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United States Department of Agriculture

Agricultural Research Service

Research Project: IMPROVING THE EFFICIENCY AND SUSTAINABILITY OF DIVERSIFIED FORAGE-BASED LIVESTOCK PRODUCTION SYSTEMS

Location: Forage and Livestock Production Unit

Title: Intake, digestibility, and passage rate of three warm-season grass hays consumed by beef steers

Authors
item Turner, Kenneth
item Coleman, Samuel
item Chase, Chadwick

Submitted to: Joint Meeting of the ADSA, AMSA, ASAS and PSA
Publication Type: Abstract Only
Publication Acceptance Date: March 7, 2013
Publication Date: July 8, 2013
Citation: Turner, K.E., Coleman, S.W., Chase, C.C. 2013. Intake, digestibility, and passage rate of three warm-season grass hays consumed by beef steers. Joint Meeting of the ADSA, AMSA, ASAS and PSA. 91:702-703.

Interpretive Summary: Abstract only

Technical Abstract: Florida-44 bermudagrass [Cynodon dactylon (L.) Pers.] is a fine-stemmed forage selected from a Tifton-44 field near Brooksville, FL that had drifted from the original and is highly desired for horses. The objective here was to assess quality of warm-season grass hays at different maturities in stall-fed beef steers. Florida-44 bermudagrass (FL44); Tifton-85 bermudagrass (TF85); and Tifton-9 bahiagrass (Paspalum notatum Flueggé; TF9) were staged and harvested as hay at 5-wk and 7-wk intervals beginning 25 June from the ARS Station in Brooksville. Thirty-six steers were allotted to one of six hays fed in individual pens. After a 13-d adaptation, individual steers received a continuous release bolus containing C32 and C36 alkane wax as external markers to estimate fecal output, and a pulse-dose of Yb-labeled forage to estimate passage rate. Fecal samples were collected daily while forage and refusal samples were collected weekly. Fecal and forage samples were lyophilized and analyzed for n-alkane concentrations by GC and Yb by ICP. Forage digestibility (D) was estimated as the mean of D by the ratio of C31, C33, and C35 n-alkanes in forage and feces. Rate of passage was calculated by non-linear regression of Yb appearance on time from dosing. There was a hay x maturity stage interaction for DMI (g/kg BW; P < 0.05), D (P < 0.03) and passage rate (P = 0.09). Intake of hays at 5-wk regrowth was not different, but at 7-wk, rank was FL44 > TF85 > TF9. The DMI of 5- and 7-wk regrowth were similar for FL44 (mean 21 g/kg) and TF85 (mean 19 mg/kg), while DMI of 5-wk TF9 (18 g/kg BW) hay was greater (P < 0.05) than 7-wk TF9 hay (15 g/kg BW). The D of TF85 and TF9 (mean 59.4%) at 5-wk regrowth was greater (P < 0.01) than FL44 (52.8%) at 5-wk regrowth, whereas D of TF85 (57.3%) was greater (P < 0.02) than TF9 (52%) at 7-wk regrowth. Passage rate of the three hays at 5-wk regrowth were all similar (mean 4 %/hr), while at 7-wk regrowth TF85 and FL44 were similar (mean 5 %/hr); both were greater (P < 0.01) than TF9 (3%/hr). Quality of TF9 bahiagrass declined more rapidly than bermudagrass.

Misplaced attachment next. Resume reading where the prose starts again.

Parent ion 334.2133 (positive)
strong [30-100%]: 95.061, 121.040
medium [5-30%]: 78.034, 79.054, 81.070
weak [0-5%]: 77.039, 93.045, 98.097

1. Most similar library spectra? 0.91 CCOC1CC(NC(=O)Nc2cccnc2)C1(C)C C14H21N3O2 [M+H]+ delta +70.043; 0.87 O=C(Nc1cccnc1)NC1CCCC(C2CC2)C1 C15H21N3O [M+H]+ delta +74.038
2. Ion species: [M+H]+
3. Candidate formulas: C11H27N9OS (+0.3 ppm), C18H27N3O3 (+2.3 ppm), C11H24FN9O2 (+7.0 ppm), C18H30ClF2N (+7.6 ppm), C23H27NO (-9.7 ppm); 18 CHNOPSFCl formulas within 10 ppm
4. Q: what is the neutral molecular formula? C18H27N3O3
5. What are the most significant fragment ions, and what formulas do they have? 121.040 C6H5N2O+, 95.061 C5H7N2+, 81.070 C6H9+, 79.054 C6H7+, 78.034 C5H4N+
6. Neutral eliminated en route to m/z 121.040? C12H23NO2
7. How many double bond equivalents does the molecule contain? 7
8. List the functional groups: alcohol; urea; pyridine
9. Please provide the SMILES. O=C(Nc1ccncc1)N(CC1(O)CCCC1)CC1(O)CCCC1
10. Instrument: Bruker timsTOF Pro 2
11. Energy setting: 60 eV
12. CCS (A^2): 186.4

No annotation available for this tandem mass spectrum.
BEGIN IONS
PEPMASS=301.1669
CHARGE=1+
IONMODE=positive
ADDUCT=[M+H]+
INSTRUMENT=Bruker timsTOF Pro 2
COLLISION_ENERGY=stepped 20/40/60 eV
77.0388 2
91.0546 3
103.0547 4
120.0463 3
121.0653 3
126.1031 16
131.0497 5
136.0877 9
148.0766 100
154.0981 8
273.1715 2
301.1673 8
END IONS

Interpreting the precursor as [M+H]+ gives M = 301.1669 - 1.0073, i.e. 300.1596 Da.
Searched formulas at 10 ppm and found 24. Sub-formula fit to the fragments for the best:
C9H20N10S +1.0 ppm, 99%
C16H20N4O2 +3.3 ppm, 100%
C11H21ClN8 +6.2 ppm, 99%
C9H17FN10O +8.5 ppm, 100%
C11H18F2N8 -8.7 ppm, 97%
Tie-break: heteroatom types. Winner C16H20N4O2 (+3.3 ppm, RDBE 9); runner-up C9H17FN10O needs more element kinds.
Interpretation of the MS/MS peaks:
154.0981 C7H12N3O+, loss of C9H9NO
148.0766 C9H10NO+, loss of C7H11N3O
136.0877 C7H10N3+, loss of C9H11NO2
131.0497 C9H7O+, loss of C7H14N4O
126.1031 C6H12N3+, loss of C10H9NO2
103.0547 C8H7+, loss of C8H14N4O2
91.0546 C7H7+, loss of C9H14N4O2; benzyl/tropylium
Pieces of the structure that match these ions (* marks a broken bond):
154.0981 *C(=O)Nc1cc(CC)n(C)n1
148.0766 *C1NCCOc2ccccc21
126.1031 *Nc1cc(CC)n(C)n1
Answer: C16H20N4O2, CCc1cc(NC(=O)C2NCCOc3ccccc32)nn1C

Last Modified: 12/22/2014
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